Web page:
At Jackson Longe Solicitors, we understand not only the legal challenges but also the emotional challenges of dealing with the death of a loved one.

We are here to help with every step of the way from obtaining Grant of Representation to dealing with complicated tax issues and financial matters.


Obtaining a “Grant” to administer a deceased estate can often be more complicated than imagined. The timescale to obtain the Grant is typically between 4-16 weeks but this very much depends on the complexity of the estate. It could certainly take much longer if  there any “contentious” factors. Please see our page on Contentious Probate matters.

Administration of the Estate

Obtaining a grant will enable one adminster the deceased’s estate and this will typically take 3-12 months to complete, although interim distributions of legacies can often be made. Again in the event of family disputes, undue delay may emerge and so it is always advisable to obtain independent legal advice when dealing with an estate in order to deal with and circumvent any foreseen contentious issues.

Varying the Will

In addition to the routine administration, families may also wish to consider “varying” the terms of the Will itself within 2 years of the death. Careful and professional advice will be needed.

Inheritance Tax

Inheritance Tax (IHT) is erroneously believed to only affect the wealthy. It is a misconception and in fact most property owners (in particular) will inevitably find themselves within its ambit.

IHT is paid on your estate when you die as well as also when money is transferred into certain trust funds. The current threshold for IHT purpose (at 2014/15 rates) is £325,000 and so the first £325,000 of the estate is exempt from IHT. This is called the nil rate band. The assets in the estate are valued on death, the nil rate band subtracted and the remainder of the estate is taxed at 40%. Chargeable lifetime transfers are taxed at 20 per cent. Transfers made within the seven years preceding the death may be clawed back into the value of the estate for IHT purposes and are charged at 40%.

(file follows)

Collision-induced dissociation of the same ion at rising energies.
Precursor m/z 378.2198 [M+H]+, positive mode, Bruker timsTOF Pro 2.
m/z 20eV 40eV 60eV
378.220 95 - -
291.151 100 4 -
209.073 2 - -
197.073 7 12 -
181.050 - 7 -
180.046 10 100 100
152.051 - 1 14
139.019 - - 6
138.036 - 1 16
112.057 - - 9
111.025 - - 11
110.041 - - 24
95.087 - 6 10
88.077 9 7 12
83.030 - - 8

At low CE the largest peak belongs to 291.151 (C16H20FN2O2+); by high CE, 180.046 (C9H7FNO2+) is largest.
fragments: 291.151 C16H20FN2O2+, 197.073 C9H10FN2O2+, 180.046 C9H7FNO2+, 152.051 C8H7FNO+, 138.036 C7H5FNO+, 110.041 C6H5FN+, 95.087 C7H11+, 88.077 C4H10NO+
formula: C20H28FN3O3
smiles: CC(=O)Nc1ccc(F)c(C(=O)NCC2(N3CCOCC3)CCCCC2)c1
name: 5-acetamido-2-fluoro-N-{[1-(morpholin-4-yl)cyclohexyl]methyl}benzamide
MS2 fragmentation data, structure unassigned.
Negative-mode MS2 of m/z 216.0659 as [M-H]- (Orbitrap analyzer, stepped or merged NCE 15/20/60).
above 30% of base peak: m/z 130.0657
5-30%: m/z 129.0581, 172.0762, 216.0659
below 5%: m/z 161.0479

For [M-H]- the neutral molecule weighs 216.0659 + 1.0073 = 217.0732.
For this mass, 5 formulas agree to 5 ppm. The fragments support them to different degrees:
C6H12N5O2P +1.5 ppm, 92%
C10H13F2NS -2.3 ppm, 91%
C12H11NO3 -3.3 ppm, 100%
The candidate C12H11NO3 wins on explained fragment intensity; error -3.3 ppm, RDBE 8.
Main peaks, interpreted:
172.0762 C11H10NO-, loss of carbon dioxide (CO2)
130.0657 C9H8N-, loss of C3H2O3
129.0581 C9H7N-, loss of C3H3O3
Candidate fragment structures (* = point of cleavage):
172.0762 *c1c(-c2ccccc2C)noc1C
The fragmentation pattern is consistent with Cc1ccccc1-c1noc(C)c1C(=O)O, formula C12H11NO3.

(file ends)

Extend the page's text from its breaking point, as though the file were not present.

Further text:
Married couples and civil partners will however benefit from double the threshold if one spouse transfers part of their estate to the surviving spouse or civil partner. The estate transferred to the survving spouse is “tax free” so that the percentage of the ‘tax free’ transfer is calculated and the remaining percentage is then used to uplift the tax free amount allowed on the death of the second spouse or civil partner. This is known as a transferable nil rate band and how it works is rather complex.

It is always best advised to seek legal guidance to ensure the maximisation of the exemptions, allowances and other mitigating benefits that can be enjoyed as regards IHT.

Income Tax and Capital Gains Tax

The Personal Representatives of a deceased estate, whether they are Executors appointed under the terms of the Will or Administrators appointed to act where there has been no Will drawn up, may be faced with dealing with income tax  and capital gains tax pre and post death.

In the course of administering an estate, it may be necessary to sell some or all of the deceased’s assets which may in turn trigger capital gains tax in the event of gains made in excess of the Annual Exemption (or there may even be capital losses arising from the tax year preceding death which exceed the gains made during this period which can be carried back and set against the gains made by the deceased in the three years preceding the year of death).

Gains in excess of the Annual Exemption are taxed at varying rates i.e. 18% or 28% depending on the date of disposal.

It is the responsibility of the personal representative file the necessary returns and address the tax consequences properly to ensure the full settlement of such liability (and where possible take full advantage of the allowances to reduce such liability).

Our solicitors are skilled to offer legal advice pertaining to your indivudual circumstances.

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